The Robot in the Room: Does Work have a Future?

Many of us have been following a variety of press comment on the useful Pew report on the attitudes of “experts” to the Big Question: Will robotics destroy more jobs than it creates? Since the “experts” were split almost exactly down the middle, expertise in this and related fields would seem to provide no clear wisdom on the fundamental question. And that question of course goes way, way beyond there being a net deficit of job creation. If robotics does not result in a whole slew of new jobs, and jobs that can be done by the kind of people who are around, it is likely to destroy much of the employment economy.

There are many reasons why we should see this as an uprecedented situation, at root because in robotics we are creating not adjunct tools to facilitate human productivity but a fresh species of worker.

What is clear is this: From a risk perspective, the implications of one half of the experts being correct are cataclysmic, and should be preoccupying policymakers night and day. But they aren’t.

I raised some hard questions on this theme in my recent TEDx talk in Brazil. And I plan to keep coming back to them.

5 stories that make me worry about whether the future has jobs

The seal of the United States Department of Labor

The seal of the United States Department of Labor (Photo credit: Wikipedia)

Kurzweil, Krulwich and Ptolemy

Kurzweil, Krulwich and Ptolemy (Photo credit: Daniel Williams)

English: PR2 Robot at Willow Garage in Menlo P...

English: PR2 Robot at Willow Garage in Menlo Park (Photo credit: Wikipedia)

Five quick stories

1. I sat down for lunch a few months back on a sunny Silicon Valley day in Menlo Park with two partners from a global law firm who work with clients in the Valley. There were various things on my mind – Washington/Valley issues, potential collaborators for my nonprofit, the weather and the wine. But that was not the conversation. What they wanted to talk about was, as one put it, When are we going to come up with innovations that create jobs rather than destroy them? You could have knocked me down with a chip.

2. Fast rewind to one of those excellent Singularity Institute conferences that the Kurzweil-inspired network hosts. They are usually on the west coast; I think the one I am recalling was in San Jose. Early on the program was Marshall Brain, founder of famed website How Stuff Works. He threw up on the screen that Department of Labor job classification form we all know, and went down the list. In his view, around 50% of the jobs in the U.S. economy could be destroyed by robots. He was heckled.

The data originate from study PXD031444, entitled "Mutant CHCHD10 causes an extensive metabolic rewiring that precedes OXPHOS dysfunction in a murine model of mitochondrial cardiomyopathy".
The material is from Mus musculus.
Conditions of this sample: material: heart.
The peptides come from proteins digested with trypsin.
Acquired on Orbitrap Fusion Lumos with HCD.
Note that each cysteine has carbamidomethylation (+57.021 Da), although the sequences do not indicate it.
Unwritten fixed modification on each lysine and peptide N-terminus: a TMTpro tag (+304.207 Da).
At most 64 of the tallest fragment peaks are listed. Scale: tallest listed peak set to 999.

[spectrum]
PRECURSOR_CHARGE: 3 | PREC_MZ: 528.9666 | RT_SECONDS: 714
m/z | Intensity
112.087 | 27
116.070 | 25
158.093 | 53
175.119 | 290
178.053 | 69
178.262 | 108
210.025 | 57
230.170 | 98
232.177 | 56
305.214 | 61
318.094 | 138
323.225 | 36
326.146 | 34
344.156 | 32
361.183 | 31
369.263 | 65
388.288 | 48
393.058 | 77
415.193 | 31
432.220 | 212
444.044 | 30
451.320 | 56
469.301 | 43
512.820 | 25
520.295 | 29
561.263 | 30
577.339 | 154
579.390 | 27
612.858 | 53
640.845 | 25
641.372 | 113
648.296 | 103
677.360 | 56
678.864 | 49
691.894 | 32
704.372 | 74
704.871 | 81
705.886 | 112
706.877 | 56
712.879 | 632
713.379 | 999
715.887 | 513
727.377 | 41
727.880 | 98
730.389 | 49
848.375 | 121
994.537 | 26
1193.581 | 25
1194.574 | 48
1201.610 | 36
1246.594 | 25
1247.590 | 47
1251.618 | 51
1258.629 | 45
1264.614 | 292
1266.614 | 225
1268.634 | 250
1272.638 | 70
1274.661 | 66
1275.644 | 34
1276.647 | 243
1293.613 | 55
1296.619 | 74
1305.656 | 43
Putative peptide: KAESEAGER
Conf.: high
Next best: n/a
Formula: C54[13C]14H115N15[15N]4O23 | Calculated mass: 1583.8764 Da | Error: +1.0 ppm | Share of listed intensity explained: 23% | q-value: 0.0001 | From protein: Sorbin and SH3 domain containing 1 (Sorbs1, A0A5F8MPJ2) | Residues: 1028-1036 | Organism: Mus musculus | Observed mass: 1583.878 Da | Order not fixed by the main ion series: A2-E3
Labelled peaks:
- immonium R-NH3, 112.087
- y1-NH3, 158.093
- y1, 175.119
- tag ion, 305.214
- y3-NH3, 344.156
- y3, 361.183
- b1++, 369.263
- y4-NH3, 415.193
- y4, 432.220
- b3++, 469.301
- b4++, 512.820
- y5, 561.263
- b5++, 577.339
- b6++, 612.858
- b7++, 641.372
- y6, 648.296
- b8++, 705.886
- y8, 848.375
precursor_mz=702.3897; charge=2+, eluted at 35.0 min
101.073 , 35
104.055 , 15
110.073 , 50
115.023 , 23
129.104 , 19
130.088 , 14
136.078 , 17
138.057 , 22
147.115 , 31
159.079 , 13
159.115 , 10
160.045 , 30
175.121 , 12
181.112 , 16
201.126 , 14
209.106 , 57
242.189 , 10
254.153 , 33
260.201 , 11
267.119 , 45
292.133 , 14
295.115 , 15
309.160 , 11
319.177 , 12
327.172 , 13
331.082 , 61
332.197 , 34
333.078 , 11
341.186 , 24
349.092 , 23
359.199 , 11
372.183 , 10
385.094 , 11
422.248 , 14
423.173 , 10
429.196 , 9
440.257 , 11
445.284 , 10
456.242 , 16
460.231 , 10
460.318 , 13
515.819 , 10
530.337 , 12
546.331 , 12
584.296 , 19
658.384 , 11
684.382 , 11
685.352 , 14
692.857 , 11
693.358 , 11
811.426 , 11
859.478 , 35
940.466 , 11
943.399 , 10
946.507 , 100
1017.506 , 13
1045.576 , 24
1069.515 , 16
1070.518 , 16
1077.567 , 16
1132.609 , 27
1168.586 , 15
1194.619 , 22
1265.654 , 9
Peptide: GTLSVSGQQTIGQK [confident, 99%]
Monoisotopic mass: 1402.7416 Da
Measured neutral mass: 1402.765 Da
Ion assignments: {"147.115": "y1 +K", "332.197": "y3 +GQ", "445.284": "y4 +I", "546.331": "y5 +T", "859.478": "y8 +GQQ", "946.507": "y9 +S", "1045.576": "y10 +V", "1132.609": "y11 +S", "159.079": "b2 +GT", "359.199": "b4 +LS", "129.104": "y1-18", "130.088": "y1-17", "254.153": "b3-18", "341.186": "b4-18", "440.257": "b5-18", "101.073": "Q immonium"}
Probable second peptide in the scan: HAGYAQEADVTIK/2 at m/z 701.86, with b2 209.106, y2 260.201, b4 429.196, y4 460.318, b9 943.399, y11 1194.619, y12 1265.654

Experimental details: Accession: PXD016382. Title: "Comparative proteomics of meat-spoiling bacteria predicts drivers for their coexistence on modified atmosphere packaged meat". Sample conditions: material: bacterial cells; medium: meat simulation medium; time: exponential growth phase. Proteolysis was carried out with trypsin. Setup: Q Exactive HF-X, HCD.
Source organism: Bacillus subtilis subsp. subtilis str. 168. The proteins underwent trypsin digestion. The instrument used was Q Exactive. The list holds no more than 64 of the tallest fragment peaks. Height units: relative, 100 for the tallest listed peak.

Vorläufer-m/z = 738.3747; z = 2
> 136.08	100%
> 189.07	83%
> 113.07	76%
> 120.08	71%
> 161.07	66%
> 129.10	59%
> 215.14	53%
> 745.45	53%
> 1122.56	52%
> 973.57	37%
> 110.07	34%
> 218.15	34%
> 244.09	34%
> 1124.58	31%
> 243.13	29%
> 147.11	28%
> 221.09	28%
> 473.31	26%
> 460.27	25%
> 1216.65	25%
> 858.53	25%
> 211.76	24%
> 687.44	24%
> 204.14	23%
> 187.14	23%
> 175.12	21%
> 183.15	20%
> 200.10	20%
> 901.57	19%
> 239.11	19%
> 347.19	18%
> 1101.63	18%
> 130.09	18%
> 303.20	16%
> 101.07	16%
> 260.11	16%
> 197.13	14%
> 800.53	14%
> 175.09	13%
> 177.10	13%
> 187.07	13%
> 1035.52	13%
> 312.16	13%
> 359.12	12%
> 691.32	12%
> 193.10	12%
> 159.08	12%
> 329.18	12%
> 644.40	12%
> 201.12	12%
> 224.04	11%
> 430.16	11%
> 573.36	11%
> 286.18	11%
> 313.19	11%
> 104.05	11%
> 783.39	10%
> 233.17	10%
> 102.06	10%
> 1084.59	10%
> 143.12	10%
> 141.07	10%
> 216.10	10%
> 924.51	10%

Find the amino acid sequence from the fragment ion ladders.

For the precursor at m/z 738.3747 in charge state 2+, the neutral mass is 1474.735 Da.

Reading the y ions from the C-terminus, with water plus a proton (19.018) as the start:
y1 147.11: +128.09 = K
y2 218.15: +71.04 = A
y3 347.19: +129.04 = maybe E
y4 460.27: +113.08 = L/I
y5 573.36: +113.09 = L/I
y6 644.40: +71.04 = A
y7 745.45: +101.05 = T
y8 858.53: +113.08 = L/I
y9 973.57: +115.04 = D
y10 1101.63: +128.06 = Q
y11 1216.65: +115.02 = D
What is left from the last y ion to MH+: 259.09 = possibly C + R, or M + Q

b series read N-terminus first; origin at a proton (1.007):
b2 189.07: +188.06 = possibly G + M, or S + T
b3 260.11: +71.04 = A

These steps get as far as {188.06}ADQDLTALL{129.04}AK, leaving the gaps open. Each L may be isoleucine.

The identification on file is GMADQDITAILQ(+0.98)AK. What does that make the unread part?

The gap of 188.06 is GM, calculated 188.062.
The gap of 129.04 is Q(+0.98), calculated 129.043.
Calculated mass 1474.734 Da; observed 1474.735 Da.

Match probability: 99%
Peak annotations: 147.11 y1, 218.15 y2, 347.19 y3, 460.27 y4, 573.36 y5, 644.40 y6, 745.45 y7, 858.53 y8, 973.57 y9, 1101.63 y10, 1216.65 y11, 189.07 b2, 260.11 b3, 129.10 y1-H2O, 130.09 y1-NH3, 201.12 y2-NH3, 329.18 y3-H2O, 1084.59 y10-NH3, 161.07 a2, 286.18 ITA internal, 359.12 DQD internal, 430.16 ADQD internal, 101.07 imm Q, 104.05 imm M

3. Fast sideways to a visit a year or so later to the OECD in Paris, where I sat down with one of their top S and T officials and discovered he had just returned from a visit to Japan. Japan, where the plan is for retirees to get a pension – and a humanoid robot, as nursing aid and companion.

4. Then, in this journey through space and time, to Washington, DC, which as some of you will know is the U.S. federal capital where allegedly responsibility is taken for key dimensions of our future well-being. A top official of the Dept of Labor assured me there was no-one on the team focused on the AI/human robotics/employment issue.

5. Some time later I was on the phone to AFL/CIO. Same there. In the case of the labor unions, I suggested everyone consider stopping whatever else they were doing and work on this issue instead . . ..

Five stories. They do not amount to an argument, and if anyone has just loaded with “Luddite” please sit down.

I know that disruptions have happened before, though the nature of our Moore’s Law experience is that they are now getting very fast and disruptive at increasingly fundamental levels (reflect on the rapidity with which such smart enterprises as RIM and Nokia have come close to collapse). I do not know how fast our economy can innovate its way into the development of huge slews of jobs which have been taken out, class by class, through the advance of digital into the higher echelons of AI and robotics.

What I do know are three things: This issue is huge. Almost entirely unexamined. And urgent.

Here’s a neat piece from Vivek @wadhwa, one of our most provocative and smart thought-leaders, arguing that in China robotics is set to destroy manufacturing and enable us to repatriate what we have outsourced. Yet to the extent that this is true, what follows for this nation? Just asking . . ..

My convo with Vivek about innovation:

My Napa panel with Vivek and others on U.S. competitiveness:

The End of Chinese Manufacturing and Rebirth of U.S. Industry – Forbes.